Vol. 21 No. 3- Cost Recovery Of Expenses Responding To Dui Incidents

Cost Recovery of Expenses Responding to DUI Incidents

February 14, 2006

On January 4, 2006, the California Court of Appeal clarified what expenses can be recovered as a result of emergency responses to incidents caused by individuals operating motor vehicles while under the influence of an intoxicant. In the case of California Highway Patrol v. Superior Court of Alameda County (Allende), 2006 Cal.App. LEXIS 3, the Court of Appeal ruled that public agencies are entitled to recover emergency response expenses, pursuant to Government Code §§53150 through 53159, from persons who intentionally or negligently cause incidents requiring such response. The Court stated that “we must first determine what constitutes an incident under §53150, triggering a public agency’s right to seek reimbursement.”

The Court points out that, although an accident need not occur in order for the incident to trigger an emergency response, the mere stopping of a driver operating under the influence does not qualify as an incident. “Nowhere in the statute is the term ‘incident’ defined . . . however, ‘incident’ necessarily means something more than the negligent operation of a motor vehicle while under the influence of an intoxicant.”

The Court states that if the legislature had intended to allow for recovery of costs merely for stopping a person driving under the influence, it would have so stated. “Regardless of how one defines ‘incident,’ the term is followed by language limiting the incidents for which costs may be recovered to those ‘resulting in an appropriate emergency response.’ It would be highly strained to consider stopping a motorist for driving under the influence, without more, as an ’emergency’ within the meaning of §53150.”

The Court reiterates that an incident or an event which does not involve an accident can still require an emergency response and, therefore, qualify for reimbursement of expenses incurred. “Situations such as the abandonment of a vehicle on railroad tracks, unlike a traffic stop or an arrest at a DUI checkpoint, may involve an emergency response to prevent harm to persons or property and require more of a peace officer’s time and attention than the typical enforcement of the DUI laws.”

The question then arises exactly what costs can be recovered by the public agency in responding to an incident caused by an intoxicated driver? The Court very clearly responds to that question: “An appropriate emergency response to an incident includes the cost of providing police services at the scene, including, among other possible items, salary costs related to insuring public safety at the scene of the incident, obtaining appropriate medical assistance, removing vehicles, investigating the cause of the incident, conducting field sobriety tests and, if appropriate, arresting and detaining the subject.”

The Court goes on to state:

“Reimbursement may also be obtained for time spent away from the scene by responding public agency personnel, provided the response is reasonable and arises from the incident. Thus, for example, salary costs may be recovered for time spent traveling to and from the scene, transporting the subject from the scene, booking the subject, performing chemical tests, writing customarily required reports (including all accident and DUI related reports that must be completed as a consequence of the incident), and performing follow-up investigation necessary to complete the reports. All of these activities directly arise because of the response to the incident, and must be performed regardless of whether there is a prosecution for a violation of the DUI laws.”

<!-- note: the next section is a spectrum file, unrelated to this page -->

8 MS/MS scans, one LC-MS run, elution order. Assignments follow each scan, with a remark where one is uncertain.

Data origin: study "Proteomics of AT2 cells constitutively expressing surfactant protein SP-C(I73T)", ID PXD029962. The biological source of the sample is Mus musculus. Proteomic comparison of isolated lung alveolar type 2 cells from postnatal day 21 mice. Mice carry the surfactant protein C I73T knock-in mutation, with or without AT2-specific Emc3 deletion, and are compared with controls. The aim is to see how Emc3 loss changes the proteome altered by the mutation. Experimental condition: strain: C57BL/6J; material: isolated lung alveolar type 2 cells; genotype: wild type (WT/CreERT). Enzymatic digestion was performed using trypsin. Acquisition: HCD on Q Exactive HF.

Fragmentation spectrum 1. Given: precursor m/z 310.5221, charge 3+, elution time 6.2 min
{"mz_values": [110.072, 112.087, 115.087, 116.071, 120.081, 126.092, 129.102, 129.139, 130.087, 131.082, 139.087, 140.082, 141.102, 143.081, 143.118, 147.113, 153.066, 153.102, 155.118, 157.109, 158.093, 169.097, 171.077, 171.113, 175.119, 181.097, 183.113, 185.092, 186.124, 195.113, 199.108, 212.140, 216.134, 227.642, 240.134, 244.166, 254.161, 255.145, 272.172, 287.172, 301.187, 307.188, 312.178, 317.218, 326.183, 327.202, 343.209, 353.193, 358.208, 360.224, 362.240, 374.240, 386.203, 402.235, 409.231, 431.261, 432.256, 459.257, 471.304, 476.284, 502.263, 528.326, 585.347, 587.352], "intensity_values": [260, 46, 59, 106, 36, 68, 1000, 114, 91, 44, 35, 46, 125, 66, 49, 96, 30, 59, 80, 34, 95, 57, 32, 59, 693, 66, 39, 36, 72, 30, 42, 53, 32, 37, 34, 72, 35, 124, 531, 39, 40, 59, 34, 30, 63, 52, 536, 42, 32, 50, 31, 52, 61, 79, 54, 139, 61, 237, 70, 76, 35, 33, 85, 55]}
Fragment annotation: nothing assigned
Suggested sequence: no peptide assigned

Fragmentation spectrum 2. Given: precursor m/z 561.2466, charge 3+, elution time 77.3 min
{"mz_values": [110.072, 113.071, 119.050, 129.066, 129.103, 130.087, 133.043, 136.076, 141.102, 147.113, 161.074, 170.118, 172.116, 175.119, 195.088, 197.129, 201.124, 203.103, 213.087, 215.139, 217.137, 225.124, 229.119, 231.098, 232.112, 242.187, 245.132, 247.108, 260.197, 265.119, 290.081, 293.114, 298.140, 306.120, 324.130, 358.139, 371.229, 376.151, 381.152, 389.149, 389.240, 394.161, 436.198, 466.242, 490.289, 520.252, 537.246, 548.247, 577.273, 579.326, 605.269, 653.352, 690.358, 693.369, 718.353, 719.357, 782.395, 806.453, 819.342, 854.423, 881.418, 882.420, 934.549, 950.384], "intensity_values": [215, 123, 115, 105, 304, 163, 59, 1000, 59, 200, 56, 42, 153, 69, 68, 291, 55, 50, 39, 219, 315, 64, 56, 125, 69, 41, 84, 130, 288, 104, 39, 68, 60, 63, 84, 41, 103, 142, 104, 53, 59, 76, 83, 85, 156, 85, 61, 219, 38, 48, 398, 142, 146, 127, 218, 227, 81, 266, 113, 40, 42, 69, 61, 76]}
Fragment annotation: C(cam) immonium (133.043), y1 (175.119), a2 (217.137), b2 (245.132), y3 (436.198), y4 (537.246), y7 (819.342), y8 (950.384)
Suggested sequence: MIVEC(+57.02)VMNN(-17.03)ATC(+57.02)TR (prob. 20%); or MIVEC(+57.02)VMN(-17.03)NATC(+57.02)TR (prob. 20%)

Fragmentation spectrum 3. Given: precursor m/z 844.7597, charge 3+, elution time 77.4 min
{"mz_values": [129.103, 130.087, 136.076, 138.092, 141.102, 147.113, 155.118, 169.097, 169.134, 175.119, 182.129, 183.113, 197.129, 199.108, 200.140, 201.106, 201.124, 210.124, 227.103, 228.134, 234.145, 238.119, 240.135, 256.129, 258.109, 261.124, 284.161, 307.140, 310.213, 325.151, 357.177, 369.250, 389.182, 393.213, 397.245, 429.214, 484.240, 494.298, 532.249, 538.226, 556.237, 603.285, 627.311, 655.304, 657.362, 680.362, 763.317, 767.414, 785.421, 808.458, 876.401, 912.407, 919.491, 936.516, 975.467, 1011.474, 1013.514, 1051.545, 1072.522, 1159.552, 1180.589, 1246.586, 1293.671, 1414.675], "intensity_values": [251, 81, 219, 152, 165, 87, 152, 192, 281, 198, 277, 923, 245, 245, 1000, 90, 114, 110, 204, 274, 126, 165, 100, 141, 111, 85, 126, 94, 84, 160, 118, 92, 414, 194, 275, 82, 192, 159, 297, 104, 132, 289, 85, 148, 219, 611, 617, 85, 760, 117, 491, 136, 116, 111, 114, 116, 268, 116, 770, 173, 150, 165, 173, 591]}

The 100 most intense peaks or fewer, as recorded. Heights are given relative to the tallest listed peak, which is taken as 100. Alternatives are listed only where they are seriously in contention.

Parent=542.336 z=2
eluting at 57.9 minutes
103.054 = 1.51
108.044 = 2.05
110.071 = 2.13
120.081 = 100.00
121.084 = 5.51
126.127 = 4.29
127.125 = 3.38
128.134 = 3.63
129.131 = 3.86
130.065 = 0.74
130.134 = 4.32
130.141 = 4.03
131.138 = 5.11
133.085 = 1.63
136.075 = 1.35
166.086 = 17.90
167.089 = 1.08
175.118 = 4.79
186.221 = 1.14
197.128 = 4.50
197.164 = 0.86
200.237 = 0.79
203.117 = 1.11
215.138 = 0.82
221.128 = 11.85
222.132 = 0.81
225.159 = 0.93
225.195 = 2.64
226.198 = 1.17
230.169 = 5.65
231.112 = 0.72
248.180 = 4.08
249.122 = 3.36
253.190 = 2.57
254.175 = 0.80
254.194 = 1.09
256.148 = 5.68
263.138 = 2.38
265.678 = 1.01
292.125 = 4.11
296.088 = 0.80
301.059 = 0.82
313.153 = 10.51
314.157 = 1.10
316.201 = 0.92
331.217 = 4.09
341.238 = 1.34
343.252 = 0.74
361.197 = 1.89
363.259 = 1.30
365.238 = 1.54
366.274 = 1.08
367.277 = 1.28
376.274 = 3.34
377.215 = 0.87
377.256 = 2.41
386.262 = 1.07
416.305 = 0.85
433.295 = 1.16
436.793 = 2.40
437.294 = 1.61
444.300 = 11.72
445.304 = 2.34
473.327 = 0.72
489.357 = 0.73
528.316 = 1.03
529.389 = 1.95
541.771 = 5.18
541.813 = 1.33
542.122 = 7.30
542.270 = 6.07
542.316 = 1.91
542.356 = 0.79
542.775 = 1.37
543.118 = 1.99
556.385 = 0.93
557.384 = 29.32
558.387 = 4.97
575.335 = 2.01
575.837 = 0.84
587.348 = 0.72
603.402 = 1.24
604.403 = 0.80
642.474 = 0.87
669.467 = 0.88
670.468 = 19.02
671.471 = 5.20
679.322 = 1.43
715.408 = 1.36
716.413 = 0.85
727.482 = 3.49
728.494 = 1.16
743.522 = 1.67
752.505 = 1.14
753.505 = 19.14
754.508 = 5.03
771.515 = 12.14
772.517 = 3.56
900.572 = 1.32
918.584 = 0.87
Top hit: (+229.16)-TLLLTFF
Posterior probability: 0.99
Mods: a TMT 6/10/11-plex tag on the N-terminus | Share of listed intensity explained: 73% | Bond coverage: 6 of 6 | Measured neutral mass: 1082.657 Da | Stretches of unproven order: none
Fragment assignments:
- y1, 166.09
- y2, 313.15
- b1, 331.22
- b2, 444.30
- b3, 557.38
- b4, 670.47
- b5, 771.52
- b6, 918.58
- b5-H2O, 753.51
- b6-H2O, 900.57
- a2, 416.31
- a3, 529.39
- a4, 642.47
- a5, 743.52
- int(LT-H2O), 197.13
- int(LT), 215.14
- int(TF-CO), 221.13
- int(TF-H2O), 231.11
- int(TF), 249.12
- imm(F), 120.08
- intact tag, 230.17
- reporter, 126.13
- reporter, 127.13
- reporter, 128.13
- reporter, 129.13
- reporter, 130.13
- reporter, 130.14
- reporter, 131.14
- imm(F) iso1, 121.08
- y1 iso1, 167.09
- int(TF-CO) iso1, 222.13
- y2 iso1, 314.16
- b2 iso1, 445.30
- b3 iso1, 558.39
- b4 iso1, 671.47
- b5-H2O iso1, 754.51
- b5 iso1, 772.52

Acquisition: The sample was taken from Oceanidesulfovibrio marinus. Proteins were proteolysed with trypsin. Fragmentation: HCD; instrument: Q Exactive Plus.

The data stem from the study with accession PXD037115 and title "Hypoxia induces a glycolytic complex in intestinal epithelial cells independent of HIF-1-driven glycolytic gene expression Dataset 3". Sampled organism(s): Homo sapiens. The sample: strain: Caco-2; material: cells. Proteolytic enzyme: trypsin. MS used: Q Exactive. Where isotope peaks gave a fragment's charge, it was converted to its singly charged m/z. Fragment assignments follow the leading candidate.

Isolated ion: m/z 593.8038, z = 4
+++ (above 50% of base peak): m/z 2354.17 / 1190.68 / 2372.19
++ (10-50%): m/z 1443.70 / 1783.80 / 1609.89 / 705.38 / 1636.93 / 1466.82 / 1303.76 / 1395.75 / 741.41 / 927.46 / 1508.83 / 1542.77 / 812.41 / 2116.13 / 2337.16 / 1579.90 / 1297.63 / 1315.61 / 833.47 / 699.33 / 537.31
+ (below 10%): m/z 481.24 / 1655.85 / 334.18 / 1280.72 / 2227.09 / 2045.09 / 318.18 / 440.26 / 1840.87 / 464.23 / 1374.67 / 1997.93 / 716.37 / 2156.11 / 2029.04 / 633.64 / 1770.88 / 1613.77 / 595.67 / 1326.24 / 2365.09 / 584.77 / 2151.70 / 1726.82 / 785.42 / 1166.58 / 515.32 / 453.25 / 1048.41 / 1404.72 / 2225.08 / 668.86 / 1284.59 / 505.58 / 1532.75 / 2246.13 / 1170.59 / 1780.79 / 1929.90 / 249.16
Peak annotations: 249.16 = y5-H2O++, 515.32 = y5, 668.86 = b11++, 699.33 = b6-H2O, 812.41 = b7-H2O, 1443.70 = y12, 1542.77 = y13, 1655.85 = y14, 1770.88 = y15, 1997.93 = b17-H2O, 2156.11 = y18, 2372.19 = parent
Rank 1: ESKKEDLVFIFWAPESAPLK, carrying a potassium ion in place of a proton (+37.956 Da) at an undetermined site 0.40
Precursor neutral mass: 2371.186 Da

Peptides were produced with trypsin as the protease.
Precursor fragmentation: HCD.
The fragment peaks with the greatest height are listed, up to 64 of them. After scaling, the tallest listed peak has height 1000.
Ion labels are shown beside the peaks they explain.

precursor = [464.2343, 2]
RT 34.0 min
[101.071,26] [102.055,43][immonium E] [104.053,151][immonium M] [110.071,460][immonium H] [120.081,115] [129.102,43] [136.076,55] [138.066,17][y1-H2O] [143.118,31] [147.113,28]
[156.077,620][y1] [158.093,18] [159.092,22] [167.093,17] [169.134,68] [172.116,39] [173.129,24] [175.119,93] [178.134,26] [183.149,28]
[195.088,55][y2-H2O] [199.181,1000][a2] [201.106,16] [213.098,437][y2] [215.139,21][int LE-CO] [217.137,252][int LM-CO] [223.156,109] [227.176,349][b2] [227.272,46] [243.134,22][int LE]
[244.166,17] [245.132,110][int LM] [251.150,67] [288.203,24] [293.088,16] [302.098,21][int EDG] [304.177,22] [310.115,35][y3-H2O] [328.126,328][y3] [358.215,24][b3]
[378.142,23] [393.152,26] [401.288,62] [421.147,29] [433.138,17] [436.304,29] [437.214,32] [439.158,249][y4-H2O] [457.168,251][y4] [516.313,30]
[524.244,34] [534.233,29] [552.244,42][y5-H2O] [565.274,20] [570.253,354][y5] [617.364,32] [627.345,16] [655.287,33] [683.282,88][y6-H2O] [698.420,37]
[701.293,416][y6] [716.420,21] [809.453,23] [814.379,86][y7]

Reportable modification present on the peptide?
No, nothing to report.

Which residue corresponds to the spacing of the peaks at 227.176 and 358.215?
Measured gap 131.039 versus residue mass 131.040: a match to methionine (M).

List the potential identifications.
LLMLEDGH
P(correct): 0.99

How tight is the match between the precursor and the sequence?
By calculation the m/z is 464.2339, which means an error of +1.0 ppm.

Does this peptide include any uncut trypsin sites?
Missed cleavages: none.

This case provides a great deal to public agencies in their efforts to recover the costs incurred as a result of incidents arising out of people driving while intoxicated. Even the definition of the term “incident” is beneficial to the public agency, although it does not incorporate merely stopping and arresting an individual for driving under the influence. (It should be noted that the California Police Chiefs’ Association has authorized its lobbyist, John Lovell, and myself as General Counsel to CPCA, to determine if there is a possibility of amending the law which would permit recovery even if there was no “incident” beyond the mere stopping of an intoxicated driver.) Nonetheless, at the present time, the Court of Appeal has stated that “an incident is any event that proximately causes an emergency response by a public agency” and “an ordinary arrest, even for driving under the influence of alcohol or drugs, is not sufficient.”

Implementing the use of Government Code §53150, et seq., and seeking reimbursement for these expenses will, at the very least, offset the costs incurred by public agencies as a result of an incident arising out of drunk driving. Additionally, it is one more reason why one might reconsider driving under the influence – the financial cost between fines, forfeitures, DUI schools and, now, reimbursement for these expenses is getting to be a very significant financial outlay. Hopefully, it will continue to reduce the numbers of people who drive under the influence.

As always, we urge that you confer with your department’s legal counsel before implementing any changes to your current policies or procedures. Should you wish to discuss this matter in greater detail, please feel free to contact me by telephone at 714- 446-1400 or by e-mail atmjm@jones-mayer.com.